The gang does the Mann: Highlights from ‘The Always Sunny Podcast’ live in Philly
The crowd cheered a surprise appearance by Kaitlin Olson and booed a shocking confession from Glenn Howerton.
Laughing in the face of tropical storm threats, It’s Always Sunny in Philadelphia fans from across the region flocked to the Mann Center Saturday night in Dayman suits, Green Man outfits, and Birds of War costumes for a live taping of The Always Sunny Podcast.
Show stars Glenn Howerton, Charlie Day, and South Philly native Rob McElhenney, along with cohost and series writer Megan Ganz, led sing-alongs, told behind-the-scenes stories, and appropriately pandered to their Philly fan base by punctuating everything with “Go Birds.”
Those who braved the weather were treated to plenty of surprises, from a Mummers band parading through the stands before the show to a shocking confession by Howerton and a surprise appearance by series costar Kaitlin Olson.
Now in its second year, the podcast is a retrospective of the hit TV show, which, at 16 seasons, is the longest-running live-action comedy series in history. The podcast has been on hiatus due to the ongoing writers and actor strike. The proceeds from Saturday’s performance will be donated to the SAG-AFTRA Foundation and the Entertainment Community Fund.
“This show is pro-union,” McElhenney said to thunderous applause.
Hilarious, nostalgic, and, at times, unexpectedly sentimental, here are highlights from The Always Sunny Podcast live at the Mann.
The McCloskey connection
After performing Friday night at the XPoNential Music Festival, musician Don McCloskey and his band served as the opening act for the show. Turns out McCloskey, a native of Bristol, goes way back with McElhenney. The two attended high school together at Saint Joseph’s Prep.
Strawberry Mansion mayhem
While discussing scenes filmed in Philly, the gang talked about taping the Season 9 episode “Mac Day” at the Strawberry Mansion Bridge.
“Do you remember what happened that day when we were shooting at Strawberry Mansion, when everybody parked in the parking lot and then we went and we shot and we came back to the cars?” McElhenney said. “All of the cars got broken into. Every single person got robbed — and these are members of the crew who are from Philly!”
Dennis’ first cheesesteak
Despite being on a show with Philadelphia in the title for 16 years, Howerton confessed that he’s never had a cheesesteak.
“I’ve never even had a bite,” he said.
The crowd booed him like a Cowboys interloper at an Eagles tailgate.
“You have to understand that the boos and the laughter are the same thing,” McElhenney said. “It’s all love.”
Deciding to finally get wit it, Howerton tried four cheesesteaks, from Pat’s, Geno’s, Joe’s, and Angelo’s (I don’t know who picked those spots, but the fact that Pat’s and Geno’s made the cut and Dalessandro’s didn’t, immediately makes the entire thing suspect).
Howerton crowned Angelo’s the winner and officially declared that cheesesteaks are “f— ing delicious.”
The greatest episode
When asked to pick what, in their opinion, is the show’s greatest episode, the stars settled on “The Nightman Cometh,” the Season 4 musical finale.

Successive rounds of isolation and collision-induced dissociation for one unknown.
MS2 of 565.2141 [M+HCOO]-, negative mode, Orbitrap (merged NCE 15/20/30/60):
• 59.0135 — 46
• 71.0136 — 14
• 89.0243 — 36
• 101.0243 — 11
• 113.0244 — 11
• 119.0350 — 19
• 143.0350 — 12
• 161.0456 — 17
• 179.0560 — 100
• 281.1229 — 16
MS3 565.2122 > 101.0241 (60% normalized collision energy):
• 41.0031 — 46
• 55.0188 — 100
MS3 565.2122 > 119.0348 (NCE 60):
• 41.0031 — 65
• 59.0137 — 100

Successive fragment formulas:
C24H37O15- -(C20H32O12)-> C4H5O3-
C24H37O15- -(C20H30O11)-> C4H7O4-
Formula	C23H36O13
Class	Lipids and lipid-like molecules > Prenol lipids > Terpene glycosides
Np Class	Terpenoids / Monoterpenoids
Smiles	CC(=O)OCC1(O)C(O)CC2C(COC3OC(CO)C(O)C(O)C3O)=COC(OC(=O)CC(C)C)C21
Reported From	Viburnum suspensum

McElhenney said most of the people who played extras in the theater audience during the taping had never seen It’s Always Sunny.
“They could not believe that this was a television show … there was just a lot of confusion, and we kept saying ‘Just shoot them, shoot them, the more confused they are, the better!’” he said.
It wasn’t until his old high school buddy McCloskey invited the gang to perform songs and scenes from the episode at the Troubadour in Los Angeles that they realized how popular it was.
“I remember coming out on the stage and [people knew] not just the songs, but the lines of the episode,” McElhenney said. “It was like The Rocky Horror Picture Show. It felt like we actually had a hit show.”
Sweet Dee drops in
After faking fans out with a prerecorded video message, Olson brought the crowd to its feet by running out on stage, high-fiving fans, and flapping her Eagles wings.
“I’m crashing your partayyyyyy,” she said. “Go Birds.”
McElhenney spoke of many of his Philadelphia memories, from doing nitrous balloons in the Mann Center parking lot as a teen to filming at his alma mater, St. Joe’s.
But his memory of the nearby Whispering Bench (also known as the Whispering Wall) at the Smith Memorial Arch in Fairmount Park brought tears to the eyes of many, including his wife, Olson.
McElhenney said his dad took him to the Whispering Wall when he was 9 and his parents were going through a divorce. His dad sat at one end and he at the other, and from a great distance he could hear his father’s whisper.
“He said, ‘I love you, and I always will, and so will your mom. You belong here and you belong with us and you belong with both of us,’” McElhenney recalled. “And I thought it was magic, I truly thought it was magic … I felt this profound love and acceptance that I was in the right place with the right people and that’s how I feel right now.”
Songs and cannons
Day led the crowd in several sing-a-longs, from the Eagles fight song to “Rock, Flag and Eagle,” but an encore performance of “Dayman” by Olson, McElhenney, Howerton, and Day blew fans away.
Coming out singing in leather trench coats and armed with T-shirt cannon guns, the gang proved that they’re still “masters of karate and friendship for everyone” and reinforced that it’s always sunny in Philadelphia, not because of the weather, but because of the people.